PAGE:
Newark Mayor's Race: Baraka, Jeffries tout support for city's LGBT community

By Naomi Nix/The Star-Ledger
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on April 08, 2014

Shavar Jeffries, left, is in a two-way race with South Ward Councilman Ras Baraka to be the next mayor of Newark.


NEWARK — Newark's two main mayoral candidates expressed support tonight for the rights of the city's lesbian and gay population during a candidate's forum, but showed little difference in their platforms.

South Ward Councilman Ras Baraka and former assistant state Attorney General Shavar Jeffries spoke to an audience of about 100 at Rutgers-Newark during a forum hosted by the Newark LGBTQ Advisory Concerns Commission, an independent body within the mayor's office established to be a liaison between the city and the gay community.

The candidates, who are just five weeks away from the May 13 election, have been participating in a series of debates hosted by various community groups over the last several weeks.

During last night's debate, Jeffries repeatedly emphasized his experience as a civil rights lawyer, saying he has a track record of fighting for minority populations.

"We have to move from talk to action," he said

Baraka touted his his record as principal of Central High School, and said he took measures to make sure gay students felt comfortable.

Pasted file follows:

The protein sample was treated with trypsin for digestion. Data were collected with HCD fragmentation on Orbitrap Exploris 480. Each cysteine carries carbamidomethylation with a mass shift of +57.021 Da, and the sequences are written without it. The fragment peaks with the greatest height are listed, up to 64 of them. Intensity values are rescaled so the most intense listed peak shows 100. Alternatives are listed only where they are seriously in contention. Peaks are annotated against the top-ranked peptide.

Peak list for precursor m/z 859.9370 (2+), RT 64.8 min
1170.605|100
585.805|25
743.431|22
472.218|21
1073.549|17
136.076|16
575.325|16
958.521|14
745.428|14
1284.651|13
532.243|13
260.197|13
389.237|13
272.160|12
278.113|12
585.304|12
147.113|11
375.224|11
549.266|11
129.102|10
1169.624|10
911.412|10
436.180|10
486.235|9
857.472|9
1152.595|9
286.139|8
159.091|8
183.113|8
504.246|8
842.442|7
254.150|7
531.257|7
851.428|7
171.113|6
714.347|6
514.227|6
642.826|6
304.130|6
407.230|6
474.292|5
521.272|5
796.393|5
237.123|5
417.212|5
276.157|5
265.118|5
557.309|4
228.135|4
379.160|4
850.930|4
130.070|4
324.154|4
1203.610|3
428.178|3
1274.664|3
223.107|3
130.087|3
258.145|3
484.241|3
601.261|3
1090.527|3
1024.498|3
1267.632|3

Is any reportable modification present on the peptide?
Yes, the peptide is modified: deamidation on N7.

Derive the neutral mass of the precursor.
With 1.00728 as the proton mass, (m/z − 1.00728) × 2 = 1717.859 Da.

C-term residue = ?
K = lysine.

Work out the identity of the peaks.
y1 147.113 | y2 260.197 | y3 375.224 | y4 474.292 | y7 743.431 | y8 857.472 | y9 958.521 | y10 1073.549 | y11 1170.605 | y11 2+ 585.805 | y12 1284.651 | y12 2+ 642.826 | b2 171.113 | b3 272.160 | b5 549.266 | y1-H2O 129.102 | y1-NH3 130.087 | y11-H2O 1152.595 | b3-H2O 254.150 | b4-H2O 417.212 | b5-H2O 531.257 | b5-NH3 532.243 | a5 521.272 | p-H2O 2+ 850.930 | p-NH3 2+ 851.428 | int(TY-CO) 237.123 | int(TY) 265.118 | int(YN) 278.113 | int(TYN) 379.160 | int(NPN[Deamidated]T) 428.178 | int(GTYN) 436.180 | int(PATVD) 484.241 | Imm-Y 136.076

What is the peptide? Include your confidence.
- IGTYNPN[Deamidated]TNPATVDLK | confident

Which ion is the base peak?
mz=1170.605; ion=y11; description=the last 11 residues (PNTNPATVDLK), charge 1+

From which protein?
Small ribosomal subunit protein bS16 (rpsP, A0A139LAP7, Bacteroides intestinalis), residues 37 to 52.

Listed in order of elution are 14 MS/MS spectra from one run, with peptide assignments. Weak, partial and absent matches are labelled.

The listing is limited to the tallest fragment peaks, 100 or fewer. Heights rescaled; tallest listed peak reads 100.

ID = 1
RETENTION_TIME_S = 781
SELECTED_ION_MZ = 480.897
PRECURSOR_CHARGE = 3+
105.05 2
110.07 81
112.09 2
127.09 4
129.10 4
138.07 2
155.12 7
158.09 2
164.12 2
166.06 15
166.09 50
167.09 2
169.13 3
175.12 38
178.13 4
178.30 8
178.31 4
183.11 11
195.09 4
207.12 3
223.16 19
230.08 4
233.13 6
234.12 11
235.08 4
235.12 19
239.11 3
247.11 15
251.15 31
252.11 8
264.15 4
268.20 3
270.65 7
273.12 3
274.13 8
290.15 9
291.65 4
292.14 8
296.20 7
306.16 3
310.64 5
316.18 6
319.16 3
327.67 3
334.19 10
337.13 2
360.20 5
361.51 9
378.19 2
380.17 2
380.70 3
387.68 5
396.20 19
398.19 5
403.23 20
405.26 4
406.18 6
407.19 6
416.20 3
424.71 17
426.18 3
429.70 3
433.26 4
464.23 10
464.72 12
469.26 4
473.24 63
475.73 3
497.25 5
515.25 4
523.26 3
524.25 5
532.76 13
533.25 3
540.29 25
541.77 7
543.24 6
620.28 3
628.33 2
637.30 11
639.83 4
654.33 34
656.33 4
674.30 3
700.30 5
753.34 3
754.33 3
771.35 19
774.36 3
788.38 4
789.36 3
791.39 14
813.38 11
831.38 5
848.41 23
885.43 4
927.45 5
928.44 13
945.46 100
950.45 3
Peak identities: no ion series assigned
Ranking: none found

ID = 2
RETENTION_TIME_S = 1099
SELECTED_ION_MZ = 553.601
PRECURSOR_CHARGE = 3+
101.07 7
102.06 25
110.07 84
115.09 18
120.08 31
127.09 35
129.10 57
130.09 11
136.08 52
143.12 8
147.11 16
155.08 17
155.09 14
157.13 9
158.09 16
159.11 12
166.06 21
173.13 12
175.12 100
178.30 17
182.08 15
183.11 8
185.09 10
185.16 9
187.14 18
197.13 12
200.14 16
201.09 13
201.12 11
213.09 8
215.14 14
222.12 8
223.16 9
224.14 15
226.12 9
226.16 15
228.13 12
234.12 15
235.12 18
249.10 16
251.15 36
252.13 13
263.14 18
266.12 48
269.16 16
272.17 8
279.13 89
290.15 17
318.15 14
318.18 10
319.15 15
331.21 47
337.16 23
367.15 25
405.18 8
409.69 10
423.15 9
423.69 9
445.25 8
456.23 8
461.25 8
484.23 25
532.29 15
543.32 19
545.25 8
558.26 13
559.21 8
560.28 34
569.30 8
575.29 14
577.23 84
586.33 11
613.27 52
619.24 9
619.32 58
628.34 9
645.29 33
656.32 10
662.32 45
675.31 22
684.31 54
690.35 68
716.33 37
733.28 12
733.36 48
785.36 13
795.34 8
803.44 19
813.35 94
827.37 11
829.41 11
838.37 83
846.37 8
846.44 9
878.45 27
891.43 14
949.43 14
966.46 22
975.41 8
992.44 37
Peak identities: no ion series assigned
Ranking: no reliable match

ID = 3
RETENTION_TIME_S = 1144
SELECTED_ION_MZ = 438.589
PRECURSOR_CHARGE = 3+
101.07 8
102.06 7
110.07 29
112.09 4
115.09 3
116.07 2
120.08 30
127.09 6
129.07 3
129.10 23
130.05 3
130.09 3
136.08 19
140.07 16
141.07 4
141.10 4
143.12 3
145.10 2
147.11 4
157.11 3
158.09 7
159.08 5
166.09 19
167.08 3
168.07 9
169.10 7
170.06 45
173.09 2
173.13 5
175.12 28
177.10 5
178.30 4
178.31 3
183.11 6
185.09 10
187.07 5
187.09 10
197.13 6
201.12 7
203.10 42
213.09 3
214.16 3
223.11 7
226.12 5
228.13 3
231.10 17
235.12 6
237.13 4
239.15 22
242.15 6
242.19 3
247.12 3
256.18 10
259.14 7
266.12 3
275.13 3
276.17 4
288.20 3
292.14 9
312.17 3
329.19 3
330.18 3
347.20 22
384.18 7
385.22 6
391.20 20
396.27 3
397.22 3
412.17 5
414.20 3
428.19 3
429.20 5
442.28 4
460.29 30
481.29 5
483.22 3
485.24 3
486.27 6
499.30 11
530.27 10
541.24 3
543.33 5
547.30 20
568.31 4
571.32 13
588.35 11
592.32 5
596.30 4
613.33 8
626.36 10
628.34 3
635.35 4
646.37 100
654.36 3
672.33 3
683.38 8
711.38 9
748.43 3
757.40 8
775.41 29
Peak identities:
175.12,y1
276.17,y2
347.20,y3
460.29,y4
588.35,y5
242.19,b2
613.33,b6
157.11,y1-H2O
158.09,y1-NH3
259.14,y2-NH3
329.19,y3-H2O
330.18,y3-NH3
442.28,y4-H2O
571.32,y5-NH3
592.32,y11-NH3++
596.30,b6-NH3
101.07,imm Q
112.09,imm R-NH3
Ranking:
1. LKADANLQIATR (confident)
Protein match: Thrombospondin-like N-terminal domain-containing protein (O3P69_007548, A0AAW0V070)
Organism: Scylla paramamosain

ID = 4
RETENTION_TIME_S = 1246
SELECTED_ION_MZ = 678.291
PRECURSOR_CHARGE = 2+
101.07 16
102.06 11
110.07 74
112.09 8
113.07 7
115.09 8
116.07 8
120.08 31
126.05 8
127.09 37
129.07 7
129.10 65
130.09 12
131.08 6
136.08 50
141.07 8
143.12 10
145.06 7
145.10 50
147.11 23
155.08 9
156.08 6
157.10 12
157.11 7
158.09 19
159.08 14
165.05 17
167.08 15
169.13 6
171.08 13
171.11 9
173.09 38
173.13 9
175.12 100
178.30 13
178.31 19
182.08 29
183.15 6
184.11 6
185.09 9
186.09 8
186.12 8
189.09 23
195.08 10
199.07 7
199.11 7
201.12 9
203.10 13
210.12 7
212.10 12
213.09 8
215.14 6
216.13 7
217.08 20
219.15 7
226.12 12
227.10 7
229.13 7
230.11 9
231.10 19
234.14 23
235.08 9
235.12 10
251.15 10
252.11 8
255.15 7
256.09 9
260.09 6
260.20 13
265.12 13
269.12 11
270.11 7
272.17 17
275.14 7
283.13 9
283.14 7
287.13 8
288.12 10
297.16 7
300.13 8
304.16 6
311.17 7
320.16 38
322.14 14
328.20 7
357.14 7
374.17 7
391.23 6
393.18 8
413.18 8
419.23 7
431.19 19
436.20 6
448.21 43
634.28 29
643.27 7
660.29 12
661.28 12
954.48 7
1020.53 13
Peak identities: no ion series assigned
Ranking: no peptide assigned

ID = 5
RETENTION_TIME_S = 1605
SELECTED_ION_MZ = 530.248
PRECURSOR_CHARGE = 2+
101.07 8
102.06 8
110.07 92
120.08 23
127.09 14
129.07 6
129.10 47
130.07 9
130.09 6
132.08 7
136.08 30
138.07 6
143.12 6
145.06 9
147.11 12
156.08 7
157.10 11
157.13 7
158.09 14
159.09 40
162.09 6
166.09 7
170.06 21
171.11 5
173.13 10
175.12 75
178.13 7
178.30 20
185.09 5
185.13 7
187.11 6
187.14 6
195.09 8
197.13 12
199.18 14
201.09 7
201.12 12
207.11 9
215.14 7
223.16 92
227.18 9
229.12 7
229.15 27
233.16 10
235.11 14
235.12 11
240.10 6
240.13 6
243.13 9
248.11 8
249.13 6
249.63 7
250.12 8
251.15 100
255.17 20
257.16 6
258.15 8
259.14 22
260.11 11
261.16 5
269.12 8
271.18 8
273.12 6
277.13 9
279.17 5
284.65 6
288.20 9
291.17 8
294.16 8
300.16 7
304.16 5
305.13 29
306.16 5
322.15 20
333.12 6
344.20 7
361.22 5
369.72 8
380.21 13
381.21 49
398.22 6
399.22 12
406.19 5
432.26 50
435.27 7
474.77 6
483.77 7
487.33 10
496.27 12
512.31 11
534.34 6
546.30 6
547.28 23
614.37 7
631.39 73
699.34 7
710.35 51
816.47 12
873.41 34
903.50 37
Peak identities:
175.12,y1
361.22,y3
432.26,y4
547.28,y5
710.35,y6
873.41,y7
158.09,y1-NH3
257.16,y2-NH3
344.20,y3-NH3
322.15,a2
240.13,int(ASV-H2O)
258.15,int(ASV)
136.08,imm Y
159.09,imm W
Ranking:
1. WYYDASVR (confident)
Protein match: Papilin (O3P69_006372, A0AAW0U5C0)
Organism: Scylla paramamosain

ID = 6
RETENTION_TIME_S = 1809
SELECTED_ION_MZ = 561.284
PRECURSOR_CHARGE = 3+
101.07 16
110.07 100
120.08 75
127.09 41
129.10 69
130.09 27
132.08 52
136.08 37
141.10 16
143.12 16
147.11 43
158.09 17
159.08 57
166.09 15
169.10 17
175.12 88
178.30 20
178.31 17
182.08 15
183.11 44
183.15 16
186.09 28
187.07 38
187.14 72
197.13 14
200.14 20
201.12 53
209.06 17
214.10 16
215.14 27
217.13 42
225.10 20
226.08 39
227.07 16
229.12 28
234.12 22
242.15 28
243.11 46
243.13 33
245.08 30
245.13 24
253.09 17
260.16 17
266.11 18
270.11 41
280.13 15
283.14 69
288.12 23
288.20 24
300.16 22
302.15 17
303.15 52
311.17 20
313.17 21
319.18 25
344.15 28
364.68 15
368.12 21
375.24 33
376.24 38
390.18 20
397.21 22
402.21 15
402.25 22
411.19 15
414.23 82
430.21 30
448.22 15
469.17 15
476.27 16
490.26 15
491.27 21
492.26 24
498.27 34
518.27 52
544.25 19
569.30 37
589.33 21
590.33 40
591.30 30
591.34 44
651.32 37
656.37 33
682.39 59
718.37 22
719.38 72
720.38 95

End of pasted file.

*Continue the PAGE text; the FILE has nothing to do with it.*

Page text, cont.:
Both candidates talked about the need for the city to partner with gay-friendly businesses, hire people in the LGBT community, and make sure city police receive diversity training.

The mayoral hopefuls also spoke of the need to expand health services in local communities so gay residents have better access to medical care.

"We need to advocate for more funding," Baraka said.

Baraka and Jeffries also drew from their personal experiences with gay loved ones as they talked about the need to treat people equally regardless of their sexual orientation.

Jeffries said it was "heart-breaking" when he found out his gay cousin, who he described as a father-figure, felt as if he had to keep his sexual orientation a secret for 20 years.

Baraka said one of the people who taught him sensitivity to the experience of the gay community was his sister, Shani Baraka, who was killed along with her partner in 2003 by her half-sister's estranged husband.

"I loved my sister so how could I not love someone else?" he said.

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